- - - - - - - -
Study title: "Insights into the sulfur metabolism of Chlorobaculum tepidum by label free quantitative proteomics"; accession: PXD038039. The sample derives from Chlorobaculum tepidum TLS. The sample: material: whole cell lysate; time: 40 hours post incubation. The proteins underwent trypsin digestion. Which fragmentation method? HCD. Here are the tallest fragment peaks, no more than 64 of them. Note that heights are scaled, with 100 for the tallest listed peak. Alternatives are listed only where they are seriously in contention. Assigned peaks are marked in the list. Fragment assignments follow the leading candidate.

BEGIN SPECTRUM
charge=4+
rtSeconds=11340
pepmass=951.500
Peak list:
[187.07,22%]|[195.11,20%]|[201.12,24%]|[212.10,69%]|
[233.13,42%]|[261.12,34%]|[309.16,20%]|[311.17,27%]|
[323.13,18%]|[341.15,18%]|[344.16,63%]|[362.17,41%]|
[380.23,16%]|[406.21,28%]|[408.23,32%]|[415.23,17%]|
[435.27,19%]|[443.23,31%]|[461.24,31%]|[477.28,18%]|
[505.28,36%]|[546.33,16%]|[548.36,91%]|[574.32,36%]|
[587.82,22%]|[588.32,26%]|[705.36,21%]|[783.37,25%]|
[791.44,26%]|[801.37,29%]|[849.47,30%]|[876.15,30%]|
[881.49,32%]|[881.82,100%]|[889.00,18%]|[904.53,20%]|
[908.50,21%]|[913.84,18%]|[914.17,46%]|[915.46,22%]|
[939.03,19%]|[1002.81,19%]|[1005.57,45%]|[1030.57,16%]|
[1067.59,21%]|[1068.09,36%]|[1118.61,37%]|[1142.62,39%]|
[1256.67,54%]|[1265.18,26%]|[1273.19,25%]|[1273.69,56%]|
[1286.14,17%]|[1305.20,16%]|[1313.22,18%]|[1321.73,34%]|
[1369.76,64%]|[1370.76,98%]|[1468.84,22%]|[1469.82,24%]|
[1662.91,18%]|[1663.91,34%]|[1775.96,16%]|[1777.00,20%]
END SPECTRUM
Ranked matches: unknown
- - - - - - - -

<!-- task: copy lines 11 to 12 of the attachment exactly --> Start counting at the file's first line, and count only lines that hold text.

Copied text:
[435.27,19%]|[443.23,31%]|[461.24,31%]|[477.28,18%]|
[505.28,36%]|[546.33,16%]|[548.36,91%]|[574.32,36%]|